Judge expands gag order in Monsanto pollution case
WINFIELD, W.Va. -- As jury selection began Tuesday in the class-action lawsuit seeking medical monitoring for those who may have been exposed to hazardous chemicals produced at Monsanto's former Nitro plant, the judge expanded a gag order on the lawyers prohibiting comments to the media.
"No lawyer is to discuss anything about the case," said Mercer County Circuit Court Judge Derek Swope. "If asked, you are to have no comment, end of story."
Swope's comments came after Monsanto lawyers filed a motion Tuesday asking him to hold lead plaintiff attorney Stuart Calwell in contempt of court for comments he made concerning the case to the Gazette and other local media outlets.
The judge did not immediately rule on the motion, but indicated he would hear arguments and rule later.
Swope was appointed to hear the case after Putnam Circuit Judge O.C. Spaulding was diagnosed with Lou Gehrig's disease and retired at the end of the year.
Lead Monsanto lawyer Charles M. Love III, of the Charleston firm Bowles Rice McDavid Graff & Love, filed the motion reciting various comments attributed to Calwell, which he claims violated a gag order entered by Judge Spaulding in October 2008.
However, Spaulding's earlier ruling only ordered lawyers not to "initiate contact with any member of the media for the purpose of making extra-judicial communications that elaborate on any facts of this case or which describe either parties' liability theories, damage theories, or other evidentiary theories."
In his motion, Love also cited orders signed by Swope on Dec. 6 and Dec. 20, 2011, ordering that mediation be "confidential." That order was not sealed, however, and public announcements about the mediation were posted at the Charleston Marriott, site of the mediation.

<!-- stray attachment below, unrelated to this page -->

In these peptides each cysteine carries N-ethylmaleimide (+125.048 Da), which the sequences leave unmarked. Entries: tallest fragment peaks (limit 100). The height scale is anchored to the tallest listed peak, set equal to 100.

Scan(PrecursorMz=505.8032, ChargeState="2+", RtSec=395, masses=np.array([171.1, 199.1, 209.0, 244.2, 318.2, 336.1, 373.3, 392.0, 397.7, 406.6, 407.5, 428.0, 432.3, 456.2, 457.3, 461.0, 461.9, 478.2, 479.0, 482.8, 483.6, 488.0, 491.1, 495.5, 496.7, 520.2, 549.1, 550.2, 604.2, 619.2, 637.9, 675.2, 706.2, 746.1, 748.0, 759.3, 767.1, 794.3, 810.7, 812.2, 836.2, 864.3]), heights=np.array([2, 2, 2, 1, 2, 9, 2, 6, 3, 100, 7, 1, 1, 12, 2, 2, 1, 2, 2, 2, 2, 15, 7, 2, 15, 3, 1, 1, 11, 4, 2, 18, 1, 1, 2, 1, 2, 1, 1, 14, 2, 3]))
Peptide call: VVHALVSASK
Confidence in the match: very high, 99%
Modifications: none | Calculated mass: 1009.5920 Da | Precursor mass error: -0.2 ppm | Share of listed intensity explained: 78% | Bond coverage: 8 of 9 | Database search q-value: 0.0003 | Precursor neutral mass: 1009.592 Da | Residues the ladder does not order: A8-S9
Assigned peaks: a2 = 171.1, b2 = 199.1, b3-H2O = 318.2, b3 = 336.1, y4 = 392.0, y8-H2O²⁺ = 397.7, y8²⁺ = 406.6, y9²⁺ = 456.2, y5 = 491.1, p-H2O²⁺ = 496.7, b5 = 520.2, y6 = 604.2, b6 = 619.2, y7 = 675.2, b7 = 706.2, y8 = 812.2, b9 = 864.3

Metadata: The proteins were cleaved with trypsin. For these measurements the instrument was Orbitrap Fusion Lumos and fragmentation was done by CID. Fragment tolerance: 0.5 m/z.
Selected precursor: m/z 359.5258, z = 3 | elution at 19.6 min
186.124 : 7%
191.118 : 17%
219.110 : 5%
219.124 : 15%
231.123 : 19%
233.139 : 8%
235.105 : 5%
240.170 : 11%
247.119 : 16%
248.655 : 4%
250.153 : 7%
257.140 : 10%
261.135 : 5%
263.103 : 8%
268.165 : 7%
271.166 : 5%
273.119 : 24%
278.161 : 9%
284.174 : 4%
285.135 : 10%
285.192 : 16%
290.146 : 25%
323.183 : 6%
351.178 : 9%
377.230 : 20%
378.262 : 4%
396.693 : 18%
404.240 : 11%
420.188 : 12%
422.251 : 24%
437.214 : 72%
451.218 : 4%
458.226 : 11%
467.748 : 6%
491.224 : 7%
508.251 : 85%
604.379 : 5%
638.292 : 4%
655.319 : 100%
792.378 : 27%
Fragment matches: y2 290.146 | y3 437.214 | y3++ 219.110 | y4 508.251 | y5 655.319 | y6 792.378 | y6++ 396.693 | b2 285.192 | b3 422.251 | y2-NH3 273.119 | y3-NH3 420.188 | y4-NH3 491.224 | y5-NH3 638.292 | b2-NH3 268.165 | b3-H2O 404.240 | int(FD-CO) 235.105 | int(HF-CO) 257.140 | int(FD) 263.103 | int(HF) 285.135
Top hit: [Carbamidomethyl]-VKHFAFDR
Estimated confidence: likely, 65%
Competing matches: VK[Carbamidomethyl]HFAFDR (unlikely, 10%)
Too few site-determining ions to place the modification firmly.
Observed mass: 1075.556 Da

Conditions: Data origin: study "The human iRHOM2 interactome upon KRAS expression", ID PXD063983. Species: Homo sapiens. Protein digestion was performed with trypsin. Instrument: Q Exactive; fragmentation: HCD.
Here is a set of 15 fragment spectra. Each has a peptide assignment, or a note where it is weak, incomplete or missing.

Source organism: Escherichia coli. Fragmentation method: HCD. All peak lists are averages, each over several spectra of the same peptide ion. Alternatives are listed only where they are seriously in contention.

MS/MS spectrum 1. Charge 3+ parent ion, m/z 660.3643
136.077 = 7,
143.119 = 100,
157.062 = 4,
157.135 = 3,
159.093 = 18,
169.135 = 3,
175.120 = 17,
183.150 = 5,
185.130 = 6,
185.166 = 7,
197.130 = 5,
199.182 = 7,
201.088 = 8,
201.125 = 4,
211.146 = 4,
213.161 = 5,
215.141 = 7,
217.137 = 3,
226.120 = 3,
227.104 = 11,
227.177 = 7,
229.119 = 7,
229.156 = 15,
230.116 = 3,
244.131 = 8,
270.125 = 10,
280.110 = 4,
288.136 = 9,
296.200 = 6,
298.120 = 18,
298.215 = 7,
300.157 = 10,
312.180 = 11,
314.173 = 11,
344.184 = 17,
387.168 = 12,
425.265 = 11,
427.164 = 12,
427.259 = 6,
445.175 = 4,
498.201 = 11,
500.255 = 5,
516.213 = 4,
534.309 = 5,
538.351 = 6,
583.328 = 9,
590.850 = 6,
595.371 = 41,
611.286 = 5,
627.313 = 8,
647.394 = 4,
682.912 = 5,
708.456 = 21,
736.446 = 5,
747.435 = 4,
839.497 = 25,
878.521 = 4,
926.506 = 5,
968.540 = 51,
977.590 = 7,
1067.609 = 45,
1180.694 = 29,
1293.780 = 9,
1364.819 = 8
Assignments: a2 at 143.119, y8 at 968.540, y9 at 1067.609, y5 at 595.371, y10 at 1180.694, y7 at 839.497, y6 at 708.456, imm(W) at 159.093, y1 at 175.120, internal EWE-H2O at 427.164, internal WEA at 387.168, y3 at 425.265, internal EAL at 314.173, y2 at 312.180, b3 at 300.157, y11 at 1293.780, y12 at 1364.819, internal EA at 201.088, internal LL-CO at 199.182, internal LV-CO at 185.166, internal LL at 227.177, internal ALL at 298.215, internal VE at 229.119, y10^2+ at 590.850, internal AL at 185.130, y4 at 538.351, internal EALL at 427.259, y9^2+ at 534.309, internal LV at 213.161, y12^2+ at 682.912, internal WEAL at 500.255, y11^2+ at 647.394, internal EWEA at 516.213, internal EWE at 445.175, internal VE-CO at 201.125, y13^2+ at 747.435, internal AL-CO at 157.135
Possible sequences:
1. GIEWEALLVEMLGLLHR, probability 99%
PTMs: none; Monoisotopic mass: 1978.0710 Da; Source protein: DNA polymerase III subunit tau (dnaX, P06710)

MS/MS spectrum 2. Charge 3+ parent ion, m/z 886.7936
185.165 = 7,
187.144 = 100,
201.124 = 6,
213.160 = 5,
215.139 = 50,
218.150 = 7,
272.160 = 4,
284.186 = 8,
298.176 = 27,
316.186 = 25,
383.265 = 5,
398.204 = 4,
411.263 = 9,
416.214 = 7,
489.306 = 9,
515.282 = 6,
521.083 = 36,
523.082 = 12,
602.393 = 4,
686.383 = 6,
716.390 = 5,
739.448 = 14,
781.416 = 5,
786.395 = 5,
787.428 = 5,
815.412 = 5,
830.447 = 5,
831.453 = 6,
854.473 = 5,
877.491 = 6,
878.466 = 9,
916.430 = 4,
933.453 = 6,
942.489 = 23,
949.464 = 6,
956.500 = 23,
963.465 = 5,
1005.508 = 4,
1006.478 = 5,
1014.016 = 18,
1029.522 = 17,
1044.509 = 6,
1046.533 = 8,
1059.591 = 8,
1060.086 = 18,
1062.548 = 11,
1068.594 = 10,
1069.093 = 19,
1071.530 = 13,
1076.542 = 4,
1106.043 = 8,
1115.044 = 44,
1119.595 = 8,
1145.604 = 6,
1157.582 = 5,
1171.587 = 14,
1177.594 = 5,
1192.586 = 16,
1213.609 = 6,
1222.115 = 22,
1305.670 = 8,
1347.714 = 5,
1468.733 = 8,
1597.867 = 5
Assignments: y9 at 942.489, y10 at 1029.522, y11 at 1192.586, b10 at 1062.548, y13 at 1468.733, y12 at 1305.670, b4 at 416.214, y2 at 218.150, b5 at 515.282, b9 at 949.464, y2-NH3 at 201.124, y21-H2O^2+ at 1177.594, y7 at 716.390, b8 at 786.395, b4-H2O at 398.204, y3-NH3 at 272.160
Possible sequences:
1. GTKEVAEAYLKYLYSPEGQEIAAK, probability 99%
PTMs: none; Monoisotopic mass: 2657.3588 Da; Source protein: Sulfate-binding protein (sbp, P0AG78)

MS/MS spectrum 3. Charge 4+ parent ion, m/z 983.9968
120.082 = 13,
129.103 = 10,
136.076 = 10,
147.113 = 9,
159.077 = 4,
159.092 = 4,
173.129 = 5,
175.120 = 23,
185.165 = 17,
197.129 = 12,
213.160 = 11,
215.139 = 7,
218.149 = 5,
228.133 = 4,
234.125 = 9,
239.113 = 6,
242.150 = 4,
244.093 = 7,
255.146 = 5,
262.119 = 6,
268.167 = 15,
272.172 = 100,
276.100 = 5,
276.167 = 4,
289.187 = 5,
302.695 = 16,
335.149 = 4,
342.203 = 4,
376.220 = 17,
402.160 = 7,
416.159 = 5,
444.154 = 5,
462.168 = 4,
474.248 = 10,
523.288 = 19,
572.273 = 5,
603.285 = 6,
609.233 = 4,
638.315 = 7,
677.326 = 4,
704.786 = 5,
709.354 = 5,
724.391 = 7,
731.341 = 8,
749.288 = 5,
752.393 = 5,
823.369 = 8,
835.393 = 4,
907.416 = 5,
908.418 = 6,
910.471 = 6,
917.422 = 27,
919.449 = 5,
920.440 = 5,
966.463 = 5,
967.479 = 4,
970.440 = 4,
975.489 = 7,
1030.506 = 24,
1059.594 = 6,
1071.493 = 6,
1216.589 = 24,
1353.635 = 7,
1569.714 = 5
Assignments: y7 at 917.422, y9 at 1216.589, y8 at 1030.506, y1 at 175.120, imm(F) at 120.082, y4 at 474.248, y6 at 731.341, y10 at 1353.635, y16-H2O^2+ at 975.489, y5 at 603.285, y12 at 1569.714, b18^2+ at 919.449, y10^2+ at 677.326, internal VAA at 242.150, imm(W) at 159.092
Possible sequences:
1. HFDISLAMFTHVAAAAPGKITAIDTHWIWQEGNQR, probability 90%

Love claimed that Calwell's comments to the media during and after the mediation held on Dec. 27 were "reckless, prejudicial misconduct," and that Calwell attempted "to solicit sympathy for his clients and prejudice against the defendants."
Calwell had told reporters, "This is an extraordinarily important case. [Plaintiffs] want their town back. What they're interested in is having a safe home to live in -- I don't think that's too much to ask."
In the case, residents allege that Monsanto unsafely burned dioxin-contaminated wastes and spread polluted soot and dust across the town, leaving homes with unsafe levels of the toxic chemical. The lawsuit seeks medical monitoring for at least 5,000 -- and perhaps as many as 80,000 -- current and former Nitro residents.
Under West Virginia rules, lawyers are generally prohibited from making public statements -- other than courtroom comments and legal filings -- if they know that such statements "will have a substantial likelihood of materially prejudicing an adjudicative proceeding." But the same state rules specifically allow lawyers to discuss the nature of any pending lawsuit and to explain to the media information contained in public records of such cases.
In his motion, Love also complained about comments supposedly prejudicial to Monsanto made to the media by Putnam County Circuit Clerk Ronnie Matthews, West Virginia Supreme Court Administrator Steve Canterbury, and unnamed class members who spoke to the media with anonymity. Love did not ask the court to sanction them, however.
On behalf of Monsanto, Love asked the court to impose a fine against Calwell for his alleged comments. He also suggested the court should require Calwell to "publish a statement" retracting his comments, acknowledging they were made in violation of the court's orders and apologizing to the defendants and the court.
Other possible sanctions, Love wrote, could include changing Calwell's status as lead counsel for the class, taking away jury strikes or instructing the jury that Calwell engaged in misconduct.
Staff writer Ken Ward Jr. contributed to this report. Reach Kate White at email@example.com or 304-348-1723.